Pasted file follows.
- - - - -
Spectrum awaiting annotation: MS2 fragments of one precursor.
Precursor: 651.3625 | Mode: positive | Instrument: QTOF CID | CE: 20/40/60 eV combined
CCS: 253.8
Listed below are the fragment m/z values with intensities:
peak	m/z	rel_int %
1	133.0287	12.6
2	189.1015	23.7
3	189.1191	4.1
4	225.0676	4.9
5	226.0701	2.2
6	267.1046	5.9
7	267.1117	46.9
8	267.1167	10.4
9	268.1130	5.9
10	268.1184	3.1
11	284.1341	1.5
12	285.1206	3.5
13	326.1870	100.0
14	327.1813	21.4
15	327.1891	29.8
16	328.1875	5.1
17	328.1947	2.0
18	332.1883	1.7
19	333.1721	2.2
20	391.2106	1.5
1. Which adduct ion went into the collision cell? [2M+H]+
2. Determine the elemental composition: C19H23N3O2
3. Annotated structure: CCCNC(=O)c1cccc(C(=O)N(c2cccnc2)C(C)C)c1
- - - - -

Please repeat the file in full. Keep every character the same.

Spectrum awaiting annotation: MS2 fragments of one precursor.
Precursor: 651.3625 | Mode: positive | Instrument: QTOF CID | CE: 20/40/60 eV combined
CCS: 253.8
Listed below are the fragment m/z values with intensities:
peak	m/z	rel_int %
1	133.0287	12.6
2	189.1015	23.7
3	189.1191	4.1
4	225.0676	4.9
5	226.0701	2.2
6	267.1046	5.9
7	267.1117	46.9
8	267.1167	10.4
9	268.1130	5.9
10	268.1184	3.1
11	284.1341	1.5
12	285.1206	3.5
13	326.1870	100.0
14	327.1813	21.4
15	327.1891	29.8
16	328.1875	5.1
17	328.1947	2.0
18	332.1883	1.7
19	333.1721	2.2
20	391.2106	1.5
1. Which adduct ion went into the collision cell? [2M+H]+
2. Determine the elemental composition: C19H23N3O2
3. Annotated structure: CCCNC(=O)c1cccc(C(=O)N(c2cccnc2)C(C)C)c1